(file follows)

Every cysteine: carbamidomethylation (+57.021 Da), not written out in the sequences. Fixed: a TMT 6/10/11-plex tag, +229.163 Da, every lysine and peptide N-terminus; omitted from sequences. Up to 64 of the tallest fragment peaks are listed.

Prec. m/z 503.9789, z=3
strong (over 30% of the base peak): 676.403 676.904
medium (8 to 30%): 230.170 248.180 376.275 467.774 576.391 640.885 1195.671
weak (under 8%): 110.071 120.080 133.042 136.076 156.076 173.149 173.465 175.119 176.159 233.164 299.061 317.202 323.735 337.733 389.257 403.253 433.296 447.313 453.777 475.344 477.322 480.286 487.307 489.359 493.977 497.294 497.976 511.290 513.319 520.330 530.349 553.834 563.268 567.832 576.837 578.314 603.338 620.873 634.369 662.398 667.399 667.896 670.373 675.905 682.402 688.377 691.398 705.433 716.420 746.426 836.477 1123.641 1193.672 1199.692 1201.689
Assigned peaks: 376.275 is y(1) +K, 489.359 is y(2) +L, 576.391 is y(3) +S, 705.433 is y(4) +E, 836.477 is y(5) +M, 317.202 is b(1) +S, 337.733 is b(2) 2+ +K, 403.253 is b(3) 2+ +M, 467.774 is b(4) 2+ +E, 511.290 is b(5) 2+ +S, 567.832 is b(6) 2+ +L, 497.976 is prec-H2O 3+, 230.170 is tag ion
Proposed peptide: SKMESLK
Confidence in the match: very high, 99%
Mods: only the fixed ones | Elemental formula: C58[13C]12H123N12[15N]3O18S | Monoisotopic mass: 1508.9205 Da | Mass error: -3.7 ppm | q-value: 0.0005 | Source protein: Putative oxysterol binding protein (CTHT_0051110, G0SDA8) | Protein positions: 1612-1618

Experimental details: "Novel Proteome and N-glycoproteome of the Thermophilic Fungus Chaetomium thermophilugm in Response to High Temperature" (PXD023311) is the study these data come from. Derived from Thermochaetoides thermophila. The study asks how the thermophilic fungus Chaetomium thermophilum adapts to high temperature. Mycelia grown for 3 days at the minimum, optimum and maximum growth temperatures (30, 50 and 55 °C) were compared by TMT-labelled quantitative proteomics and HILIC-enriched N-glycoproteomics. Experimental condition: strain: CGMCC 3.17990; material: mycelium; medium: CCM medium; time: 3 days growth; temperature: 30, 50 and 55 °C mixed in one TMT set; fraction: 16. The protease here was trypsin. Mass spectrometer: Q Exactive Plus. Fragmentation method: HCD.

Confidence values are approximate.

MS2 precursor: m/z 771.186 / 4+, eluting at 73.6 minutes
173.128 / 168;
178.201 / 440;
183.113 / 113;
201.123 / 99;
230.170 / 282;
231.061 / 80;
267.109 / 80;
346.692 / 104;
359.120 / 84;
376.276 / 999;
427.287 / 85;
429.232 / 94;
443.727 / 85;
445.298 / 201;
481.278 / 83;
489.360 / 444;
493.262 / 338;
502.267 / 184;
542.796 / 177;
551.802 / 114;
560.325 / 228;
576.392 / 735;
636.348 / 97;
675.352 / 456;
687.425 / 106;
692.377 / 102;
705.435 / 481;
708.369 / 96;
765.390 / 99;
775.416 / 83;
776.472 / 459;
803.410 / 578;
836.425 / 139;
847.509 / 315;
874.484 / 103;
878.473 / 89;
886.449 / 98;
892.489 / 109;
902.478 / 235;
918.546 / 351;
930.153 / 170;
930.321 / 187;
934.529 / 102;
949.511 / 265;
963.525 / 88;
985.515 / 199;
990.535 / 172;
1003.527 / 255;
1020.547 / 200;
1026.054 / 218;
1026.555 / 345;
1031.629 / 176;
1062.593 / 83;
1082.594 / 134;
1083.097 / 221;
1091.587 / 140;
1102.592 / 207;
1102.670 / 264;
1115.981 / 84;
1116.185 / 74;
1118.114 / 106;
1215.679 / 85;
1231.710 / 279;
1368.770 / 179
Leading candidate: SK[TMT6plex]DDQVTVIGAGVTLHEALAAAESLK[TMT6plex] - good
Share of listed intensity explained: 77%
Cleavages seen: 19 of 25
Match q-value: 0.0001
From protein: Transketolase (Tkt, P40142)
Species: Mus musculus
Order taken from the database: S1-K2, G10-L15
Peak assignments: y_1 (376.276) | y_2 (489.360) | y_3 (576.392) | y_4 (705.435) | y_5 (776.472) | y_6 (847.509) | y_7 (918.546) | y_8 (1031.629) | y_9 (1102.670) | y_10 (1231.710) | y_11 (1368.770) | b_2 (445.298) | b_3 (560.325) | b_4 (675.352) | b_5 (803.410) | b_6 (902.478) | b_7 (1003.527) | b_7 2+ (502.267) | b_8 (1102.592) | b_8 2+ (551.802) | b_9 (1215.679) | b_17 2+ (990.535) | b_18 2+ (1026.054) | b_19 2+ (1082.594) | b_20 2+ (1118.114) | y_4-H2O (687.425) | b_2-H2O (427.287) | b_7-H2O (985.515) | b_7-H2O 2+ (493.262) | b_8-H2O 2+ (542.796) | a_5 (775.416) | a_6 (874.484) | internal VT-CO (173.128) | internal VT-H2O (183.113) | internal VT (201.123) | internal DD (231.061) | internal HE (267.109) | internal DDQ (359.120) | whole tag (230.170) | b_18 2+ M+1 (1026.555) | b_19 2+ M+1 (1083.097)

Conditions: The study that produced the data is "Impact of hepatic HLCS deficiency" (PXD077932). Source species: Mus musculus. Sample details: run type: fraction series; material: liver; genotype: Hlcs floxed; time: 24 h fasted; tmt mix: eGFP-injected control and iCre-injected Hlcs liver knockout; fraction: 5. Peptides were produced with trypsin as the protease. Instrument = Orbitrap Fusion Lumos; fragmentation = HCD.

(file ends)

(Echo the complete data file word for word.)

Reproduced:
Every cysteine: carbamidomethylation (+57.021 Da), not written out in the sequences. Fixed: a TMT 6/10/11-plex tag, +229.163 Da, every lysine and peptide N-terminus; omitted from sequences. Up to 64 of the tallest fragment peaks are listed.

Prec. m/z 503.9789, z=3
strong (over 30% of the base peak): 676.403 676.904
medium (8 to 30%): 230.170 248.180 376.275 467.774 576.391 640.885 1195.671
weak (under 8%): 110.071 120.080 133.042 136.076 156.076 173.149 173.465 175.119 176.159 233.164 299.061 317.202 323.735 337.733 389.257 403.253 433.296 447.313 453.777 475.344 477.322 480.286 487.307 489.359 493.977 497.294 497.976 511.290 513.319 520.330 530.349 553.834 563.268 567.832 576.837 578.314 603.338 620.873 634.369 662.398 667.399 667.896 670.373 675.905 682.402 688.377 691.398 705.433 716.420 746.426 836.477 1123.641 1193.672 1199.692 1201.689
Assigned peaks: 376.275 is y(1) +K, 489.359 is y(2) +L, 576.391 is y(3) +S, 705.433 is y(4) +E, 836.477 is y(5) +M, 317.202 is b(1) +S, 337.733 is b(2) 2+ +K, 403.253 is b(3) 2+ +M, 467.774 is b(4) 2+ +E, 511.290 is b(5) 2+ +S, 567.832 is b(6) 2+ +L, 497.976 is prec-H2O 3+, 230.170 is tag ion
Proposed peptide: SKMESLK
Confidence in the match: very high, 99%
Mods: only the fixed ones | Elemental formula: C58[13C]12H123N12[15N]3O18S | Monoisotopic mass: 1508.9205 Da | Mass error: -3.7 ppm | q-value: 0.0005 | Source protein: Putative oxysterol binding protein (CTHT_0051110, G0SDA8) | Protein positions: 1612-1618

Experimental details: "Novel Proteome and N-glycoproteome of the Thermophilic Fungus Chaetomium thermophilugm in Response to High Temperature" (PXD023311) is the study these data come from. Derived from Thermochaetoides thermophila. The study asks how the thermophilic fungus Chaetomium thermophilum adapts to high temperature. Mycelia grown for 3 days at the minimum, optimum and maximum growth temperatures (30, 50 and 55 °C) were compared by TMT-labelled quantitative proteomics and HILIC-enriched N-glycoproteomics. Experimental condition: strain: CGMCC 3.17990; material: mycelium; medium: CCM medium; time: 3 days growth; temperature: 30, 50 and 55 °C mixed in one TMT set; fraction: 16. The protease here was trypsin. Mass spectrometer: Q Exactive Plus. Fragmentation method: HCD.

Confidence values are approximate.

MS2 precursor: m/z 771.186 / 4+, eluting at 73.6 minutes
173.128 / 168;
178.201 / 440;
183.113 / 113;
201.123 / 99;
230.170 / 282;
231.061 / 80;
267.109 / 80;
346.692 / 104;
359.120 / 84;
376.276 / 999;
427.287 / 85;
429.232 / 94;
443.727 / 85;
445.298 / 201;
481.278 / 83;
489.360 / 444;
493.262 / 338;
502.267 / 184;
542.796 / 177;
551.802 / 114;
560.325 / 228;
576.392 / 735;
636.348 / 97;
675.352 / 456;
687.425 / 106;
692.377 / 102;
705.435 / 481;
708.369 / 96;
765.390 / 99;
775.416 / 83;
776.472 / 459;
803.410 / 578;
836.425 / 139;
847.509 / 315;
874.484 / 103;
878.473 / 89;
886.449 / 98;
892.489 / 109;
902.478 / 235;
918.546 / 351;
930.153 / 170;
930.321 / 187;
934.529 / 102;
949.511 / 265;
963.525 / 88;
985.515 / 199;
990.535 / 172;
1003.527 / 255;
1020.547 / 200;
1026.054 / 218;
1026.555 / 345;
1031.629 / 176;
1062.593 / 83;
1082.594 / 134;
1083.097 / 221;
1091.587 / 140;
1102.592 / 207;
1102.670 / 264;
1115.981 / 84;
1116.185 / 74;
1118.114 / 106;
1215.679 / 85;
1231.710 / 279;
1368.770 / 179
Leading candidate: SK[TMT6plex]DDQVTVIGAGVTLHEALAAAESLK[TMT6plex] - good
Share of listed intensity explained: 77%
Cleavages seen: 19 of 25
Match q-value: 0.0001
From protein: Transketolase (Tkt, P40142)
Species: Mus musculus
Order taken from the database: S1-K2, G10-L15
Peak assignments: y_1 (376.276) | y_2 (489.360) | y_3 (576.392) | y_4 (705.435) | y_5 (776.472) | y_6 (847.509) | y_7 (918.546) | y_8 (1031.629) | y_9 (1102.670) | y_10 (1231.710) | y_11 (1368.770) | b_2 (445.298) | b_3 (560.325) | b_4 (675.352) | b_5 (803.410) | b_6 (902.478) | b_7 (1003.527) | b_7 2+ (502.267) | b_8 (1102.592) | b_8 2+ (551.802) | b_9 (1215.679) | b_17 2+ (990.535) | b_18 2+ (1026.054) | b_19 2+ (1082.594) | b_20 2+ (1118.114) | y_4-H2O (687.425) | b_2-H2O (427.287) | b_7-H2O (985.515) | b_7-H2O 2+ (493.262) | b_8-H2O 2+ (542.796) | a_5 (775.416) | a_6 (874.484) | internal VT-CO (173.128) | internal VT-H2O (183.113) | internal VT (201.123) | internal DD (231.061) | internal HE (267.109) | internal DDQ (359.120) | whole tag (230.170) | b_18 2+ M+1 (1026.555) | b_19 2+ M+1 (1083.097)

Conditions: The study that produced the data is "Impact of hepatic HLCS deficiency" (PXD077932). Source species: Mus musculus. Sample details: run type: fraction series; material: liver; genotype: Hlcs floxed; time: 24 h fasted; tmt mix: eGFP-injected control and iCre-injected Hlcs liver knockout; fraction: 5. Peptides were produced with trypsin as the protease. Instrument = Orbitrap Fusion Lumos; fragmentation = HCD.